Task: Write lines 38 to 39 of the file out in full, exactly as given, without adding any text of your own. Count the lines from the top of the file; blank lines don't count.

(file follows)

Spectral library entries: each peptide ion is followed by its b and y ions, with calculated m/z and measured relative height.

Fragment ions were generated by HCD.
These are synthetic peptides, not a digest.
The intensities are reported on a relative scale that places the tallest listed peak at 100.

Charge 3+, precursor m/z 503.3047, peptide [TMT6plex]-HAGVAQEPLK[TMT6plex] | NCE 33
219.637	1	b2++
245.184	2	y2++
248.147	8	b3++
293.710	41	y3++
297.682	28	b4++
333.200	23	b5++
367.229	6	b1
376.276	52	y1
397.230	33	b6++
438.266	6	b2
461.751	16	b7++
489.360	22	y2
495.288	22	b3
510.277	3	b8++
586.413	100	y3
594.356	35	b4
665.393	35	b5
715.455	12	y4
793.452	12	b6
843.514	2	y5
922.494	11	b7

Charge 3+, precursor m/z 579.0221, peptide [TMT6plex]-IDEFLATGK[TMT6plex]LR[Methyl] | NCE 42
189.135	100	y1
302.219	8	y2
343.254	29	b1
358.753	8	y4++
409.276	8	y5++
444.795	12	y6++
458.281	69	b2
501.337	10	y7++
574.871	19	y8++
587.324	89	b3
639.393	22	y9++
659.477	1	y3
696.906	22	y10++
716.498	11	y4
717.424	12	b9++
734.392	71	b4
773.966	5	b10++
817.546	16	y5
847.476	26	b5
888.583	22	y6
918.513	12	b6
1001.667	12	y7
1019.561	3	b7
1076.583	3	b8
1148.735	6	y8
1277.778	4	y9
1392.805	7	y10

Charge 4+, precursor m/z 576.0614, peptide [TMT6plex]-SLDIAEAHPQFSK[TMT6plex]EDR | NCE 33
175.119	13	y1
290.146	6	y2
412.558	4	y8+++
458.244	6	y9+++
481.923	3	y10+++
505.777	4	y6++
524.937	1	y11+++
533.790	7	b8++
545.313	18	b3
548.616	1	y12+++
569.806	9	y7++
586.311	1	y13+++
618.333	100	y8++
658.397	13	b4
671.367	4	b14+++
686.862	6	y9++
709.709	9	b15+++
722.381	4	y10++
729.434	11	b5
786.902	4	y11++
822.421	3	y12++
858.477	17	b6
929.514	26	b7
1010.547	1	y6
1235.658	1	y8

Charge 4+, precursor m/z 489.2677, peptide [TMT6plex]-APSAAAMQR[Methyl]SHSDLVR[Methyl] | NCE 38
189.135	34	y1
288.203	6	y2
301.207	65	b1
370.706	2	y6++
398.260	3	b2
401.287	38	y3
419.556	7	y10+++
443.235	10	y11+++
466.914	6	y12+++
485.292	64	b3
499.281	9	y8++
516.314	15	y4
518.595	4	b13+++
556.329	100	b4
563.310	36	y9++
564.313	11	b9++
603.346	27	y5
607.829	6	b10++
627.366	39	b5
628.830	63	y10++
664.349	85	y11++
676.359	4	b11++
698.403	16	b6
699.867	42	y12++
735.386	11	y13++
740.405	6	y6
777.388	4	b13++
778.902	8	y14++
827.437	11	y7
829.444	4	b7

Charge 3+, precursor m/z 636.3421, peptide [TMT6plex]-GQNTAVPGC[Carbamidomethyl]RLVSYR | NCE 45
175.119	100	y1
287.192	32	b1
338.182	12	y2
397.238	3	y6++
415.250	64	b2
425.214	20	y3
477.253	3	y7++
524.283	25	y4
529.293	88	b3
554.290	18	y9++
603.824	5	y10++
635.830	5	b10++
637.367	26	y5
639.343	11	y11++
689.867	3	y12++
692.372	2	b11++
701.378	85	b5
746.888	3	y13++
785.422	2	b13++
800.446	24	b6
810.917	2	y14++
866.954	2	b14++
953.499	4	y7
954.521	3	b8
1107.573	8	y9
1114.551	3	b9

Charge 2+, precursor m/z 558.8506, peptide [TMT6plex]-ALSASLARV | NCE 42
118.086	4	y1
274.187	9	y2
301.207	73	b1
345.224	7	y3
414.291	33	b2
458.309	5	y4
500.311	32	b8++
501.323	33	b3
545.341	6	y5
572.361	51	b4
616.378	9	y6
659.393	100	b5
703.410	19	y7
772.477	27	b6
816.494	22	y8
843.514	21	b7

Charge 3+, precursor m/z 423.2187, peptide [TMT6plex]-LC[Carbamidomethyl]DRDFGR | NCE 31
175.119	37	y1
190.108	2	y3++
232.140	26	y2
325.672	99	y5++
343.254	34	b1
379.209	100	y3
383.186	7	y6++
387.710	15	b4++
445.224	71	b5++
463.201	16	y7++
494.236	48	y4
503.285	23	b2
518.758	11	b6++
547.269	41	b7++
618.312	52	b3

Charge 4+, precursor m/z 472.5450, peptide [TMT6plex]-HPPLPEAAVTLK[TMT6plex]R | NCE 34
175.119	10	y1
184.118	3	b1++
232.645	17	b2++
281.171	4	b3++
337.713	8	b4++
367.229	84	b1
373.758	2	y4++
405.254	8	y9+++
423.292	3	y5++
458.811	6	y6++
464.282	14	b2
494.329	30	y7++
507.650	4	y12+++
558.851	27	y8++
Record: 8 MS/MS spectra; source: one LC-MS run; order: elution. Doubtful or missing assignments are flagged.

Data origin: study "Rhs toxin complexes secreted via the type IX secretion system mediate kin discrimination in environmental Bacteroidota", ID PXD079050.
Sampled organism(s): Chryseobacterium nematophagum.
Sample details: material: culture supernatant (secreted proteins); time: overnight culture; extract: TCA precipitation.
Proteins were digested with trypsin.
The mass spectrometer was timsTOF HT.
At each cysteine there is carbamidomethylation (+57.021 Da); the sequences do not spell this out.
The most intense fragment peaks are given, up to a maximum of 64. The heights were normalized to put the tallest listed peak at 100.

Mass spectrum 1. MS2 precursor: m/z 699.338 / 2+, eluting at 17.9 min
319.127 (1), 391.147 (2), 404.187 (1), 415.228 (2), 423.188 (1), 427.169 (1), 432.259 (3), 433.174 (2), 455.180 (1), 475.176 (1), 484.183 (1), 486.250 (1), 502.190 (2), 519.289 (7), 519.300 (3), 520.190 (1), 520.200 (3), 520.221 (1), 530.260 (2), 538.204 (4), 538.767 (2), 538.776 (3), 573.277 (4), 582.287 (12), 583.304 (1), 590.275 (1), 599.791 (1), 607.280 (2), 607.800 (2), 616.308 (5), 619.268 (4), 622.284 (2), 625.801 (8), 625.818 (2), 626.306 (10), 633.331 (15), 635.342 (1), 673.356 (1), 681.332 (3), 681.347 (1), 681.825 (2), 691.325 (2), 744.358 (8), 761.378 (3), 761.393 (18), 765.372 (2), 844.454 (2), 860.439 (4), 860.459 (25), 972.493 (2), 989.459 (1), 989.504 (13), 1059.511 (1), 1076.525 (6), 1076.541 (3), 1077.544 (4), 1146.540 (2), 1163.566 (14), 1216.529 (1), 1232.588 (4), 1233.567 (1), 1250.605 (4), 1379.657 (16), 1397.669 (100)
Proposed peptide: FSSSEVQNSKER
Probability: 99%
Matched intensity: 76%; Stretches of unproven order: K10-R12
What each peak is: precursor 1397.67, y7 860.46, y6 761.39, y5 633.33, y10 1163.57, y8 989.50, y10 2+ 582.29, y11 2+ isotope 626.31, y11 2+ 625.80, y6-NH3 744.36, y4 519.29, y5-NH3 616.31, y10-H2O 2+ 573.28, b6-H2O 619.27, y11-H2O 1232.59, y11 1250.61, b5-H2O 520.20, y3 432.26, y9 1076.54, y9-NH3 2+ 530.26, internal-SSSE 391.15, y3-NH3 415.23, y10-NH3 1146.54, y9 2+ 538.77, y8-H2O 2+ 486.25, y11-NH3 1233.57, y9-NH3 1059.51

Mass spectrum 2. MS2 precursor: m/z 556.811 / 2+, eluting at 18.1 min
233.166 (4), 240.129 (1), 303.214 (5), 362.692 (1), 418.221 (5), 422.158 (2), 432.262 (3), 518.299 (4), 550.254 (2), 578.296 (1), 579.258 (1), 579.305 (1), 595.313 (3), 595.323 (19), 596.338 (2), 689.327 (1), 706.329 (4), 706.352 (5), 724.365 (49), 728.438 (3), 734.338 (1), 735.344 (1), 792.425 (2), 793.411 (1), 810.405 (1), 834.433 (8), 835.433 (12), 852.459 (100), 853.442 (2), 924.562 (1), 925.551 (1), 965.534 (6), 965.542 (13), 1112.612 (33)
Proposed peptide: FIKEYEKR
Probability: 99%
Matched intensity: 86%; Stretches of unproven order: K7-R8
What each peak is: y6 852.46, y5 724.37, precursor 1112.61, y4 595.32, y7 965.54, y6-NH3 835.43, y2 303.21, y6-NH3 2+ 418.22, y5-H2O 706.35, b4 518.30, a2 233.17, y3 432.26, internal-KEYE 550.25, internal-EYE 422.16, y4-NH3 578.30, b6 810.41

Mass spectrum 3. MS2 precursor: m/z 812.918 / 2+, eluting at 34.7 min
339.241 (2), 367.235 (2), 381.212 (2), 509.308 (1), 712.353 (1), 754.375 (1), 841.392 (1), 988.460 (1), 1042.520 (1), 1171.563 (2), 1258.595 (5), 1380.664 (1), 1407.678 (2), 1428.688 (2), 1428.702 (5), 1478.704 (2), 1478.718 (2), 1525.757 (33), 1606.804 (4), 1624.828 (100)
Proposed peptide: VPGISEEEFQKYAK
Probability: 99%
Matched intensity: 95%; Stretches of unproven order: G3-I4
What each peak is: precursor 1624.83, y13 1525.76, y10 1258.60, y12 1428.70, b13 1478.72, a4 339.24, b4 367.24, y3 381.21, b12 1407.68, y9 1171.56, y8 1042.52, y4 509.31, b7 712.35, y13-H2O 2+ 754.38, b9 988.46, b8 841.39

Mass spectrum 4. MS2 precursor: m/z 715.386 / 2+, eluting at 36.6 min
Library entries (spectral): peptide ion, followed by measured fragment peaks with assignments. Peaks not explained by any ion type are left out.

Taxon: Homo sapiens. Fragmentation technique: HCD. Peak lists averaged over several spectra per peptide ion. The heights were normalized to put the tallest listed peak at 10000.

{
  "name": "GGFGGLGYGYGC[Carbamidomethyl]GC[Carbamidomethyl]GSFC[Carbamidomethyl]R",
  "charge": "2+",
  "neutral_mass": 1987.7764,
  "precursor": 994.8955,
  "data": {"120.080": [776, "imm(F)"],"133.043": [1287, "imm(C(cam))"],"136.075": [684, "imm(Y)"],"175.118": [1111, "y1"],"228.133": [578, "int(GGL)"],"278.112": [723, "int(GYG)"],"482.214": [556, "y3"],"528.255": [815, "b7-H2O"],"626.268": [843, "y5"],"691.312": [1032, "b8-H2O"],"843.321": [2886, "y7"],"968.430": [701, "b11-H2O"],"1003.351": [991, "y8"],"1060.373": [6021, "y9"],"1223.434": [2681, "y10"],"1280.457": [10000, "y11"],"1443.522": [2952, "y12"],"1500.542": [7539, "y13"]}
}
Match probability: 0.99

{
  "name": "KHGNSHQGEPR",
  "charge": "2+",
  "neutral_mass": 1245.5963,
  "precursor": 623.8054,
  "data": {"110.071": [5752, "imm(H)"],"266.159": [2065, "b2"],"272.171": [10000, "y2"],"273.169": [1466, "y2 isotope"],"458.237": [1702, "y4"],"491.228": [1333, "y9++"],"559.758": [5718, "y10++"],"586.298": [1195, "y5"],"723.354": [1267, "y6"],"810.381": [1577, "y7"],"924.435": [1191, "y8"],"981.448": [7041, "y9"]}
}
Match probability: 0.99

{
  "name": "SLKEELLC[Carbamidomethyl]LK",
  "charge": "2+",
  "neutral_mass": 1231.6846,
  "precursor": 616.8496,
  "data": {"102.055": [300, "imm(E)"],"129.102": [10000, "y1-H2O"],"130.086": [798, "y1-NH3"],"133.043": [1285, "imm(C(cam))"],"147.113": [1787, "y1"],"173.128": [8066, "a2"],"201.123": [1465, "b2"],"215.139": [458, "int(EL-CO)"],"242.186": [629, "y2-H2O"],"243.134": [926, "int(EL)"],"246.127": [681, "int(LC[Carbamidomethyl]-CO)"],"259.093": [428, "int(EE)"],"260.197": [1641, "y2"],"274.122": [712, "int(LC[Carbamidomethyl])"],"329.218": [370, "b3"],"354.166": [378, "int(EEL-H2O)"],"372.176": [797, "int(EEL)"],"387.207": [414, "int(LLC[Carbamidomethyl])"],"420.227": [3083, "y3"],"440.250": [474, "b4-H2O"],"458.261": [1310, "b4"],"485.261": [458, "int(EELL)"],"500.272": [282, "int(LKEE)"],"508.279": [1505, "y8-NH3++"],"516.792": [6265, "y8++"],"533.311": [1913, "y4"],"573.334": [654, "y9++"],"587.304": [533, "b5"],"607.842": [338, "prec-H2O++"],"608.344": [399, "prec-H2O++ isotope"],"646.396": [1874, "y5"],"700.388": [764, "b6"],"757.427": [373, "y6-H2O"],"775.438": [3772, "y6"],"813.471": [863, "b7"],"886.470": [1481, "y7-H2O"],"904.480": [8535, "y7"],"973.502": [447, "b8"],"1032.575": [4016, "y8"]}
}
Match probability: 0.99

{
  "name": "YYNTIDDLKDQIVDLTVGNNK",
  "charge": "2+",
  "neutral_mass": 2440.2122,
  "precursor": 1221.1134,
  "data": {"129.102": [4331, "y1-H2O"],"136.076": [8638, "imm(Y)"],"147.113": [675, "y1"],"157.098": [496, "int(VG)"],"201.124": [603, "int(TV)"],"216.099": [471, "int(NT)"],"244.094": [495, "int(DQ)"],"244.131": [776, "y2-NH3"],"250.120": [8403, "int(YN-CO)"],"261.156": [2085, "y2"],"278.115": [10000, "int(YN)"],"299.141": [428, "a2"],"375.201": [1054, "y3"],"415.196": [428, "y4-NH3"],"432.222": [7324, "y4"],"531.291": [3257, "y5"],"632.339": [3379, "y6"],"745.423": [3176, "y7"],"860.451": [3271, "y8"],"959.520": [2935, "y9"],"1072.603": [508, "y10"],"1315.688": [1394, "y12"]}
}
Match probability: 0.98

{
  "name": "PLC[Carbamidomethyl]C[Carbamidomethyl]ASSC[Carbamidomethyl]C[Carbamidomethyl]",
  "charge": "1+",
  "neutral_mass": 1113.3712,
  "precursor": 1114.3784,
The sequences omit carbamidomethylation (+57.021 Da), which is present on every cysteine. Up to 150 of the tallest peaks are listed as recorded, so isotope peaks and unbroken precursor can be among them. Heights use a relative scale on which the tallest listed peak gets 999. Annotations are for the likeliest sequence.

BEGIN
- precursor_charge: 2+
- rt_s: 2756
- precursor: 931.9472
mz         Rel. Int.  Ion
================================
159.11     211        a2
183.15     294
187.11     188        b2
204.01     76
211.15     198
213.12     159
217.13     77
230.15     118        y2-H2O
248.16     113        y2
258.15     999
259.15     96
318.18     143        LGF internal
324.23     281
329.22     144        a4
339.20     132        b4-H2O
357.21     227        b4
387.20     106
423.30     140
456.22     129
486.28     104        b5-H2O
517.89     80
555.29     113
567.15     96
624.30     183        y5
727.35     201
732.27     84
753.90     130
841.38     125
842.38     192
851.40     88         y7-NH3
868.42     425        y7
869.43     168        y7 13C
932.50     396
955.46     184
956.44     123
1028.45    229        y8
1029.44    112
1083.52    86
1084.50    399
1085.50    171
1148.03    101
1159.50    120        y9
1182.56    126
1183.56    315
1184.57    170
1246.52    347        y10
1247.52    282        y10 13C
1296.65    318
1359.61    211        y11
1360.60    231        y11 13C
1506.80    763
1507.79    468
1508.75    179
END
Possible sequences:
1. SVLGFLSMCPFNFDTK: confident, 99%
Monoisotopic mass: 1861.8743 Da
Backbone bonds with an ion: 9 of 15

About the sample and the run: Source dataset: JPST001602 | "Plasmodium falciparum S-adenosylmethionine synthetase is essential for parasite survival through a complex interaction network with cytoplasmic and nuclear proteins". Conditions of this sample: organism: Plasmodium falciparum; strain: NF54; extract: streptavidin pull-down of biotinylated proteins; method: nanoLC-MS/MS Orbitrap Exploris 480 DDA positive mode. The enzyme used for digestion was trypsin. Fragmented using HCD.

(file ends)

639.393	22	y9++
659.477	1	y3